‘How dictatorship works’: Hungarian academic quits in censorship row
Andrea Pető was asked to withdraw criticism that a Europe-wide standards group had failed to confront illiberalism in Hungary and Poland
A prominent academic has resigned from a Hungarian higher education body, alleging censorship and accusing the top European standards organisation of turning a blind eye to waning academic freedom in central Europe.
Andrea Pető, a professor at the Central European University in Vienna, said she had resigned from the Hungarian Accreditation Committee’s humanities subcommittee last week after she was asked to change part of an article she wrote that was due to be published in an academic journal.
Academic freedom in Hungary has been under pressure since Viktor Orbán returned to power in 2010. Under the prime minister’s self-proclaimed “illiberal democracy”, the ruling Fidesz party has sought to take control of courts and public institutions, while shrinking the space for independent media and NGOs. The Central European University was forced to leave Budapest for Vienna in 2018, and observers have voiced concern about a tax on institutions helping refugee students and researchers.
Pető said the director of the Hungarian Accreditation Committee (MAB), Prof Valeria Csépe, asked her to withdraw a statement in the draft article that criticised the European Association for Quality Assurance in Higher Education (ENQA) for failing to confront a slide to illiberalism in educational policy in Hungary and Poland.
MAB is a member of ENQA, a Brussels-based body that promotes quality standards in higher education across Europe, the Balkans and Central Asia.
“You can feel how dictatorship works,” the historian and specialist in gender studies said in her first interview with international media since her resignation. “Because this is not the state, this is not Prime Minister Orbán who is giving orders. Those who make this system work are the kind of ordinary people who are running those institutions. The whole story looks as it had happened in communist Hungary well before 1989.”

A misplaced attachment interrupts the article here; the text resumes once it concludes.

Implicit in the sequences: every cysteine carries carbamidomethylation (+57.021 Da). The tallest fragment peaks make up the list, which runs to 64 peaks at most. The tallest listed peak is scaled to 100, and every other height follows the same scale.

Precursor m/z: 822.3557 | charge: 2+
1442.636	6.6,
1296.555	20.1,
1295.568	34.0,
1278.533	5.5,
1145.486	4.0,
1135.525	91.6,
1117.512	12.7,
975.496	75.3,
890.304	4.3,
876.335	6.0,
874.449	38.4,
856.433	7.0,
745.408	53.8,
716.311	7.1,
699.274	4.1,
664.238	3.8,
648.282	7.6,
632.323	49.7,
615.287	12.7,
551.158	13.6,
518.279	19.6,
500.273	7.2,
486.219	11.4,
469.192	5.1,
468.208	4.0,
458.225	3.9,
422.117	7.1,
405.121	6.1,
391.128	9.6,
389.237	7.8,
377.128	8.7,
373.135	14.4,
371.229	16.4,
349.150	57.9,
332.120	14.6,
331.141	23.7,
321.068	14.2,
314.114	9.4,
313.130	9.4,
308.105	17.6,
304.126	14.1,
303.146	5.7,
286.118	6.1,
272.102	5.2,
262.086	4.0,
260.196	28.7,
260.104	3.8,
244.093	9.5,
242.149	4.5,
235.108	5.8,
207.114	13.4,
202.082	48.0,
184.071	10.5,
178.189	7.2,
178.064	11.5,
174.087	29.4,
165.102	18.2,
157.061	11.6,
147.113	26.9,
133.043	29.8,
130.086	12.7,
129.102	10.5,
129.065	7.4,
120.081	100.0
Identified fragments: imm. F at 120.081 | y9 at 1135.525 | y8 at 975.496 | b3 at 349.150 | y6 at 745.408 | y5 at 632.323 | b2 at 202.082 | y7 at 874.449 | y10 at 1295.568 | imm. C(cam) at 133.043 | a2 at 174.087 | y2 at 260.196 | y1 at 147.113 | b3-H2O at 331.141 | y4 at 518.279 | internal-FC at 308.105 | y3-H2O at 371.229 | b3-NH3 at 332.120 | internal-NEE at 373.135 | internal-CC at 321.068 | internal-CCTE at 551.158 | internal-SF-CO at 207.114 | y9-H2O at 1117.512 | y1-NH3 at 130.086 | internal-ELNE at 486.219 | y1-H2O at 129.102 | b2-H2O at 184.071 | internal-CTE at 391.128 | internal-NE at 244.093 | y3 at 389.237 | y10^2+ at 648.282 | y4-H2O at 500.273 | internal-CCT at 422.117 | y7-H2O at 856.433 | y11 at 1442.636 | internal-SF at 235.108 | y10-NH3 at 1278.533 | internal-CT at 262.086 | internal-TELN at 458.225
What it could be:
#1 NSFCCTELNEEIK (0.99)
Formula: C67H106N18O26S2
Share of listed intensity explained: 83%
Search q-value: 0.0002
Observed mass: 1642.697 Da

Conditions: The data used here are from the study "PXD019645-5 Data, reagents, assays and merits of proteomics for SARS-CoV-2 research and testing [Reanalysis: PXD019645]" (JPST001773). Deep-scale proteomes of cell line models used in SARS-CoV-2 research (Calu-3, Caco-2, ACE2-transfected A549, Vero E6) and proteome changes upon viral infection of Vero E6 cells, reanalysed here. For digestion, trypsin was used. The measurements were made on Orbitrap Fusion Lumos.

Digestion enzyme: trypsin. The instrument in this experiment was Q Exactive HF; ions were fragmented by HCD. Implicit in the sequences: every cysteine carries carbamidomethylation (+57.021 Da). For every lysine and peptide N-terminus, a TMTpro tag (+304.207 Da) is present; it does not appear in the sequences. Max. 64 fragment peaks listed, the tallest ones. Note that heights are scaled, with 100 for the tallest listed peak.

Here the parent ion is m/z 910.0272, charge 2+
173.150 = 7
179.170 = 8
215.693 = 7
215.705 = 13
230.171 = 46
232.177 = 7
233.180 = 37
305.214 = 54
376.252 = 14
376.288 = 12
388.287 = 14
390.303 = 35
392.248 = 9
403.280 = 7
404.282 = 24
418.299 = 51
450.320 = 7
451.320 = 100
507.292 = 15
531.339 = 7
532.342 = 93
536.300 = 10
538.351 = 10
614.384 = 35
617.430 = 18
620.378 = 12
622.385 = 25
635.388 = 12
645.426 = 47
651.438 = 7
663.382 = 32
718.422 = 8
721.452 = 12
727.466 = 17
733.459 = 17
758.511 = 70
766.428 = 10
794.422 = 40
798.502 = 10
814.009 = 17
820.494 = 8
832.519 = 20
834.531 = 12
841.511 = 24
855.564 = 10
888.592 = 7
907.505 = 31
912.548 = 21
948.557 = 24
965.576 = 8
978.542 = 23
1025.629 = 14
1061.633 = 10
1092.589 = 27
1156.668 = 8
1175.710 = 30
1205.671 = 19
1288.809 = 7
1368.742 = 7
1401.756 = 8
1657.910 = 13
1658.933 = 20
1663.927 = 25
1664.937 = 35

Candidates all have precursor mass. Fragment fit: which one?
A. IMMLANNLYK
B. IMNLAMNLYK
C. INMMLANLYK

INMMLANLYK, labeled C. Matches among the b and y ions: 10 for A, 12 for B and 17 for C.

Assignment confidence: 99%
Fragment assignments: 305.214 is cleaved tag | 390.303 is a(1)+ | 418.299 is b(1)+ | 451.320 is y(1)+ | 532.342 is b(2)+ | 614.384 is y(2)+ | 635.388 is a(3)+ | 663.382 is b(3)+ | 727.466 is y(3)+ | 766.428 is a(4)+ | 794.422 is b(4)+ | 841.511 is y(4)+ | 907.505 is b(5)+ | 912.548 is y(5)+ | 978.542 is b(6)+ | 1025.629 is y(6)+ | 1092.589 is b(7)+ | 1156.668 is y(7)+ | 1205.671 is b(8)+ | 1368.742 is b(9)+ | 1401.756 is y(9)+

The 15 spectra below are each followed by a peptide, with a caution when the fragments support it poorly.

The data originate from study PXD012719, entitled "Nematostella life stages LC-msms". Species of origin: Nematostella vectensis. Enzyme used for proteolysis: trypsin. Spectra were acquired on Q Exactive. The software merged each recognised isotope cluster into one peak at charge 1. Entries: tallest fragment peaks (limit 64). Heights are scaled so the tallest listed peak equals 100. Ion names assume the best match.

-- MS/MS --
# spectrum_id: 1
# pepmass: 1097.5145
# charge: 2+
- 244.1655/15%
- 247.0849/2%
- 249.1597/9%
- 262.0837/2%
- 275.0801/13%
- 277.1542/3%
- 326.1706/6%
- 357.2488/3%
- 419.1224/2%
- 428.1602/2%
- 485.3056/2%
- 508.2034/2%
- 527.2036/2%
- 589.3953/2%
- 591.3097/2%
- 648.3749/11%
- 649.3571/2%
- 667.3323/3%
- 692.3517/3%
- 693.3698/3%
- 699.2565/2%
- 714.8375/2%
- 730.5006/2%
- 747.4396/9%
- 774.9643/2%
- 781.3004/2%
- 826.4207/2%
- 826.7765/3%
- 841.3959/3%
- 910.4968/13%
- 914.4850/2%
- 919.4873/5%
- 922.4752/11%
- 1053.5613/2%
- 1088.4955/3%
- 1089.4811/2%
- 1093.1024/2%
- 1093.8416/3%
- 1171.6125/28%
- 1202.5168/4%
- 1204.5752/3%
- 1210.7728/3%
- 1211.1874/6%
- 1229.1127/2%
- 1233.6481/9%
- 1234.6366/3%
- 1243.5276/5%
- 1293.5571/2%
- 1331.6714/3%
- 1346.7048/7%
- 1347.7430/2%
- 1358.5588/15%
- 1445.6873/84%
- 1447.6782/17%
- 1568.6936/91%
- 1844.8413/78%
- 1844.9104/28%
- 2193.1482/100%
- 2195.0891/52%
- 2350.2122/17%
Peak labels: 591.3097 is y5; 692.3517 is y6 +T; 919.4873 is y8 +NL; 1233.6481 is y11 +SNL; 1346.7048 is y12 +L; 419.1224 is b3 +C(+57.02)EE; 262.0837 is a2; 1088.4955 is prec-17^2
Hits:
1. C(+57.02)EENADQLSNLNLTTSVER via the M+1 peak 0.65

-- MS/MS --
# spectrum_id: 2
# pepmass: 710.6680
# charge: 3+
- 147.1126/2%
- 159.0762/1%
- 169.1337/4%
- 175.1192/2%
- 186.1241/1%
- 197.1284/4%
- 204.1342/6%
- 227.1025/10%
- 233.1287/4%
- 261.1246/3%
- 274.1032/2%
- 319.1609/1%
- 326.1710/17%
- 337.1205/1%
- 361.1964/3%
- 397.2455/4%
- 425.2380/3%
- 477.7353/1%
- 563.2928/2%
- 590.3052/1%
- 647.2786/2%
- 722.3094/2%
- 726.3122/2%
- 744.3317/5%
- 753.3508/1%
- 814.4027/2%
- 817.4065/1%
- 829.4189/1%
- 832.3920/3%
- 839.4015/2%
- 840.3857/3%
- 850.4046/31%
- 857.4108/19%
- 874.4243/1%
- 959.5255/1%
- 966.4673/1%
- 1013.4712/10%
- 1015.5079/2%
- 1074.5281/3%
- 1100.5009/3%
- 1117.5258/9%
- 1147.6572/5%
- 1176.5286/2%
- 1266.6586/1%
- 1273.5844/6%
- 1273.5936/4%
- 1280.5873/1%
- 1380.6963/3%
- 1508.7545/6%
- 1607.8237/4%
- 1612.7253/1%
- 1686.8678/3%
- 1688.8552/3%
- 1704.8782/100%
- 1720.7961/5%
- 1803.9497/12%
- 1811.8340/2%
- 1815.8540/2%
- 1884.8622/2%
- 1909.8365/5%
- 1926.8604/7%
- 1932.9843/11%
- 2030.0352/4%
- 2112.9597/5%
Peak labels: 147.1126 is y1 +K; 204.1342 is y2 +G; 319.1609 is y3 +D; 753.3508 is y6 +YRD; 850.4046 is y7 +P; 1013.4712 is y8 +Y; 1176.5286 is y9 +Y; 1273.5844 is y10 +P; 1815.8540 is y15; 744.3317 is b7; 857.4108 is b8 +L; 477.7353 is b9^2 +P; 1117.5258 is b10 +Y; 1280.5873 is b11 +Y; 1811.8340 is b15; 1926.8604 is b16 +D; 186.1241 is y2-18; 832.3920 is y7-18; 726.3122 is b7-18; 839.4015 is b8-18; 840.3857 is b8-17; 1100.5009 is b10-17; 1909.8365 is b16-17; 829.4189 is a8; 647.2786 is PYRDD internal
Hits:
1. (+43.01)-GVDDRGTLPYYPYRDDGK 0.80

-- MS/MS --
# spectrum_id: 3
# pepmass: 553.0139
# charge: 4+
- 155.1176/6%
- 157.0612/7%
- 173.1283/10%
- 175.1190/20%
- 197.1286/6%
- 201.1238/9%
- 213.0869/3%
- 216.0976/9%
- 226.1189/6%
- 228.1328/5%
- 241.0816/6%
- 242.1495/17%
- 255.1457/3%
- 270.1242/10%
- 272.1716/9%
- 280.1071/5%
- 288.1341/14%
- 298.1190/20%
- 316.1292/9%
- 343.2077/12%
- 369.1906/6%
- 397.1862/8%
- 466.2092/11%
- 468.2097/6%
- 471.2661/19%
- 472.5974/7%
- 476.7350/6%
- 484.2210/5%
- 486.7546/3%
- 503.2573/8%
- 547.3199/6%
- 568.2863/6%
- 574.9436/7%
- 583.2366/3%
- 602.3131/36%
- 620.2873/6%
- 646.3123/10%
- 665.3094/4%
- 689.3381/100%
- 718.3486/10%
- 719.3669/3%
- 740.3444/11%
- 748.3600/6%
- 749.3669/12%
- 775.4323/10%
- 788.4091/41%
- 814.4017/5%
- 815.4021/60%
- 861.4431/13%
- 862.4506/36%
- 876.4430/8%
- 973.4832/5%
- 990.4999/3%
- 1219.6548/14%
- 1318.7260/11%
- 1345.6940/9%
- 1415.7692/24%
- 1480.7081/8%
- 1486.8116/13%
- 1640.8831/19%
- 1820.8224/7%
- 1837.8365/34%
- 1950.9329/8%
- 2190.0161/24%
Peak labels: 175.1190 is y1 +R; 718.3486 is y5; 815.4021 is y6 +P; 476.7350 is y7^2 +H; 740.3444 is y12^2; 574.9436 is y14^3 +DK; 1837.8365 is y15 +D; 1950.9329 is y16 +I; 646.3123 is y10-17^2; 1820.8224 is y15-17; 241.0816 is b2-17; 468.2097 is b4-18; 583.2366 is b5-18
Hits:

Pető said the request to withdraw her criticism of ENQA was “unacceptable … against my values, against my professional conviction, against everything I have been working for in the last 30 years.
“The president of the Hungarian Accreditation Committee wanted me to change what I think about the European accreditation process, namely that the ENQA is unprepared for the illiberal attack, as they are just accepting at face value what is reported to them as the truth.”
She accused ENQA of staying silent while academic freedom was under pressure in Hungary, citing the examples of the Hungarian government’s decision to close gender studies programmes and policies that pushed her university to leave Budapest for Vienna – the first time in decades a university has been forced out of a European country.
The professor said “the European infrastructure” was so focused on box-ticking requirements it was failing to recognise a paradigm shift in higher education in central Europe.
MAB joined the pan-European ENQA in 2002 and had its membership reconfirmed in September 2018 under a regular five-year review.
Her resignation came after what she described as “a very stormy discussion” on academic responsibility inside MAB’s humanities subcommittee over a government plan to cut teacher training by one year, which she opposes.
The professor hopes other academics will also resign, as she believes the episode illustrates a wider problem. In the article, which was published unchanged last week, she argued an illiberal turn in higher education policy was leading to self censorship among Hungarian academics.
MAB declined to comment publicly. Senior sources, however, do not dispute that the director requested a change to Pető’s article, but characterise the change as a technical correction relating to MAB’s relationship with ENQA.
In a statement, ENQA said the purpose of its agency reviews was to assess “compliance with external quality assurance activities relating to learning and teaching in higher education”. It added that academic freedom “is not specifically covered” by those standards and the review process, but is covered by other aspects of the Bologna process, a reference to a wider policy of cooperation in European higher education spanning 48 countries.
“The ENQA review process assesses the agency itself (its policies and practices) and not the education system of the country in which it operates,” the agency added. ENQA also said it had full confidence in the independent experts, who receive training, to carry out reviews. “Since the review in 2018, ENQA remains satisfied that [MAB] continues to meet the standards of the ESG,” a reference to its standards and guidelines on quality assurance.